Oh, brother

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“Throw that out or I’ll throw you out,” said the stern, disgruntled person next to me. Even though it was so early that our car’s headlights would not meet another’s for at least an hour, my brother was still adamant about enforcing the rules on our short journey to swim practice. I took in the aroma of the dry, crunchy Honey Nut Cheerios, mixed with the faint scent of vanilla left over from the car’s weekly wash, and reviewed my options: Throw the Cheerios out the window and go hungry or continue to devour them and risk getting dropped off on the cold, deserted street of East Saddle River Road at six o’clock in the morning. As I begrudgingly poured my breakfast out the non-streaked window, I realized I had provoked this incident. After all, this was not the first time I faced the threat of ejection from my brother’s pristine vehicle. I was well aware of his obsessive need for organization.

My brother, Mike, is like a bomb-sniffing dog. He can detect if someone has been in “his territory” or moved anything, even if it is as little as the ten-year-old Lego battleship in his room. He has the ability to notice the tiny grains of salt in the thin creases of the seats in his car and see the small, sticky drop of coffee left behind in the cup holder. Mike can even tell if I borrowed his iPod since he remembers what song he listened to last.
Although it seems that everything in Mike’s life is orderly, he really is not organized at all. If I were to ask him where he put his iPod, he wouldn’t have any trouble answering, “In my dresser, the third drawer down, in the second compartment on the left.” But if I were to ask him about what movie he bought, for example, he would say the “The Pacific-er” as opposed to pronouncing it “The Pacifier.” Not only does he have a problem with reading, he has terrible study habits. I watch Mike sit down, struggle to open up his books, stare nervously at the page for a while and then get distracted. A phone ringing in a distant part of the house is an excuse to get up and walk around. He eventually sits down and tries again. The vicious cycle repeats itself throughout the evening.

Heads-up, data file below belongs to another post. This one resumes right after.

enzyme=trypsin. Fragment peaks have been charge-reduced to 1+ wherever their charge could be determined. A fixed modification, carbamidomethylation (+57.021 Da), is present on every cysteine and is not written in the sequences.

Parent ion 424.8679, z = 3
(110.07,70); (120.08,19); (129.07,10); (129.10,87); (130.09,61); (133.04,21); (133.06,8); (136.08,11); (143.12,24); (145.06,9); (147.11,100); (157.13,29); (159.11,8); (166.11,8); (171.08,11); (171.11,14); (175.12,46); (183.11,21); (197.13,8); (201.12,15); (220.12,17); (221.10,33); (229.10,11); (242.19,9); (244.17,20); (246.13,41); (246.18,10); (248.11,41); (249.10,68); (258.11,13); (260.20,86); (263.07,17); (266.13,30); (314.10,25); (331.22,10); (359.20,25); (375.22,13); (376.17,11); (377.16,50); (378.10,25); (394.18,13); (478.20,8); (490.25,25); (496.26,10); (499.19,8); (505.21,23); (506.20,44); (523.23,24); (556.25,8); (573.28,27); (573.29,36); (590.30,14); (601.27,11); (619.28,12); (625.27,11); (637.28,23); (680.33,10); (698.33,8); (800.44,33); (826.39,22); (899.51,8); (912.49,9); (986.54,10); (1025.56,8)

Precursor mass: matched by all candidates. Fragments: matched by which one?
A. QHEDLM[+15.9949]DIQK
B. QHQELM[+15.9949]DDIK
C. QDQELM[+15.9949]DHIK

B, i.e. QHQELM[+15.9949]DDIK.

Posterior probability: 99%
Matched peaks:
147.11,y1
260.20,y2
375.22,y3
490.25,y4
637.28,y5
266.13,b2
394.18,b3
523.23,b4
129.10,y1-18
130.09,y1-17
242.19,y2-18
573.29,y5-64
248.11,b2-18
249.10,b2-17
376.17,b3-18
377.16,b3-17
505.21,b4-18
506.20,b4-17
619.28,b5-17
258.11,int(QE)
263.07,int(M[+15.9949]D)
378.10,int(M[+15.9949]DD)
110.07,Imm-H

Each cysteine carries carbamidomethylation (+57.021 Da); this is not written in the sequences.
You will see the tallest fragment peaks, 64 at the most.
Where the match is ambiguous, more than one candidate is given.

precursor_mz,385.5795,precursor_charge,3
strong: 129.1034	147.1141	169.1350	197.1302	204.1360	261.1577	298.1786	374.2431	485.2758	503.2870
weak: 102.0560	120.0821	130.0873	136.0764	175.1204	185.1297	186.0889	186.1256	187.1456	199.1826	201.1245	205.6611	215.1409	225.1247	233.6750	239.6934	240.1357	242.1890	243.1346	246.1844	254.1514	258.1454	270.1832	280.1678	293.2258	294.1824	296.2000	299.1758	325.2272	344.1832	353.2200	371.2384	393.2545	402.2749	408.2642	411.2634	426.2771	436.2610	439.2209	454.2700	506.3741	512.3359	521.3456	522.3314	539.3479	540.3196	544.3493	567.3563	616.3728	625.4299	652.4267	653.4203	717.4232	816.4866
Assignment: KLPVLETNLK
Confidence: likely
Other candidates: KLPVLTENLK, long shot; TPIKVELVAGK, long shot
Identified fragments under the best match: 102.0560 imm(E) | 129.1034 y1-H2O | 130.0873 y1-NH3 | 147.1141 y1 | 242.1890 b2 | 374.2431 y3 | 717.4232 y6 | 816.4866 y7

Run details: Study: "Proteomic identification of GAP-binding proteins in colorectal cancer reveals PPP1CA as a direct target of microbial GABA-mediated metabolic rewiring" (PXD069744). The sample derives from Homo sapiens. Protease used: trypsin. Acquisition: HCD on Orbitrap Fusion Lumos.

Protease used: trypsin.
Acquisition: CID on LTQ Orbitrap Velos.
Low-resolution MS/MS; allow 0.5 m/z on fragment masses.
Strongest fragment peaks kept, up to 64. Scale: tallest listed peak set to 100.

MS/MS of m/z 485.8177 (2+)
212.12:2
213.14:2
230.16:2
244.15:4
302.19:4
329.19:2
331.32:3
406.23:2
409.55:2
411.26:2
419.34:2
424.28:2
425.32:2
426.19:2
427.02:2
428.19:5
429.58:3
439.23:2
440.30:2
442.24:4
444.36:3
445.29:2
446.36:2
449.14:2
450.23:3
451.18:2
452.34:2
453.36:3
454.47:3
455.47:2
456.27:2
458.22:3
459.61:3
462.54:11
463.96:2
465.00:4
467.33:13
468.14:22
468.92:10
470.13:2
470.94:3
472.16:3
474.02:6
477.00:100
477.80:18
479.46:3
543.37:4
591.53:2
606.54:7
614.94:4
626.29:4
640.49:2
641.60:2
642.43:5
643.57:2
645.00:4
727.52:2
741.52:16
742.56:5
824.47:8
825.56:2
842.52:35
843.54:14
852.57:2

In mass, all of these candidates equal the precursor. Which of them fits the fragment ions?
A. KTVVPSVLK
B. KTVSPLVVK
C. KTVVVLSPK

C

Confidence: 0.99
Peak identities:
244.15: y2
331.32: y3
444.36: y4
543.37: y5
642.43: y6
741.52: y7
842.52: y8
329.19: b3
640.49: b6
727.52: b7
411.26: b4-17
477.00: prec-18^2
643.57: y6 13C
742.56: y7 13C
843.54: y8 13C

Perhaps all of his attention to the miniscule details is his way to compensate for the mental clutter that he has to wage through every day. My brother controls his environment as much as he can because he has the ability to do so. But he lacks the control needed to focus on homework. Memorizing a list of ten Spanish verbs is much more difficult than remembering the exact location of every baseball trophy on his bookshelf. His ironed and neatly folded golf shirts, perfectly hung on hangers whenever they are transported, are a stark contrast to his messy notes and notebooks. To a person with a learning disability, numbers and letters are real obstacles, met every day with frustration and worry. In the time that it takes me to complete a homework assignment, Mike has started and stopped his own numerous times. His challenges are far greater than mine. I know the satisfaction of managing my time, concentrating on a particular problem until it is done and then moving on. My day is a straight line, with a plan, a beginning and an end. Mike’s day is like a circle; he goes round and round, sometimes backtracking, sometimes stopping, and often feeling like he’s not getting anywhere.

It would be easy for a person with Mike’s issues to quit or to take a less rigorous path. But he does neither. He takes a demanding course load and fights his way through it. He knows his limitations and is prepared to put in the extra effort required. When he needs help, he asks for it, even from his cheerio-eating sister. I admire him for what he does and for who he is. And I respect him for succeeding despite the odds. But I don’t always believe him. I know deep down that he’d never throw me out of his car, even if I dropped an entire box of cereal in it.

Someday, when I am feeling brave, I just might test that theory.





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sunislovely said...
Apr. 6, 2009 at 1:03 pm
Very well written. Love the descriptions!
 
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